“When we gave them the news that he was going to be listed for transplant, I think that family … felt as if we told them Garrett is going to have a second life.”

Five days later the team selected a donor heart for Garrett.

Dr. Jani had the privilege of delivering the news.

“I was on call when we found the perfect heart for Garrett,” Dr. Jani said.

“I was crying when I went to her, and at that time we still had to wear a bunch of masks and a bunch of shields … but she could see me and I could see her.

“It was so emotional.”

The surgical team, Dr. Leacche and Theodore Boeve, MD, performed the transplant in a 14-hour surgery that involved first removing both VAD devices before placing the donor heart.

The outcome brought elation and relief.

“He did exceptionally well with the new heart, despite it being a very difficult situation,” Dr. Leacche said.

“And the result is exceptional. He’s doing very well.”

Resilience

After a grueling two-month recovery that required him to relearn how to eat and walk, Garrett transferred to Mary Free Bed Rehabilitation Hospital for a short stay.

Upon his discharge, Garrett joined his parents in a local apartment. For the next four months, he stayed in the area to attend frequent post-transplant appointments. His two siblings continued to keep their mom’s business running in Marquette.

The first time Dr. Jani saw Garrett walk into the transplant clinic last fall, her jaw dropped.

“There he was, looking perfectly normal, perfectly handsome, perfectly like nothing had happened to him,” she said.

“He had bounced back to his normal level.”

By December, Garrett had progressed so far that Dr. Jani allowed him to go home to the Upper Peninsula for the holidays.

In January, he returned to Mount Pleasant to resume work on a bachelor’s degree in sports management.

Garrett lives on his own now, with his young husky, Zeke. He meets up with his parents in Grand Rapids for regular clinic visits.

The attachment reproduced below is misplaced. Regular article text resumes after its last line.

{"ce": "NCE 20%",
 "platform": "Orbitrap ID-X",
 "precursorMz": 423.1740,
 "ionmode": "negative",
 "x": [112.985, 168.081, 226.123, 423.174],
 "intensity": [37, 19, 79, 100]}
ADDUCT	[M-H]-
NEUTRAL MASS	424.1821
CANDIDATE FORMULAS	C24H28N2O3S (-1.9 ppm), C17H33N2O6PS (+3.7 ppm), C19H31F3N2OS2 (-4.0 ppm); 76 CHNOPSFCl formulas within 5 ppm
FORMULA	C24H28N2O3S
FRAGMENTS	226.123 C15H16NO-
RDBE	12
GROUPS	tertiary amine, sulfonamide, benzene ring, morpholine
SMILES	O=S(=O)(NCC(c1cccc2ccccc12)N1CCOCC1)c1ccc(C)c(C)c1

Amy Galle, Garrett’s post-transplant coordinator, gives Wendy and Bill credit for much of their son’s success.

“They’ve been phenomenal,” she said. “They have been with him every step of the way … and without that kind of unwavering support, transplant may not have been an option for him.”

In the lead-up to transplant, Garrett was sedated and unable to verbalize his desires, she explained.

“Being able to see how steadfast and reliable (his parents) were helped to make the team feel more comfortable.”

Garrett deserves kudos for his resilience and maturity in the face of life-changing events, Dr. Leacche said.

“You know, he came in as a young man. He came in, he was in college, like any college student. But then when he left the hospital, he was an adult,” she said.

“It’s very remarkable the maturation that he had done during this very hard time.”

For his part, Garrett is still coming to grips with everything he’s been through.

“It’s kind of a process, I think,” he said. “And I’m still in the middle of it.

“I think the main way … is just talking about it but trying not to overanalyze things.”

He’s grateful for the dozens of people who helped keep him alive during his months in the ICU.

“For him to be where he is today is just—it’s his will to be alive and his parents’ support and the team that worked with him,” Dr. Jani said. “He has made us extremely proud.”

Source : Health Beat More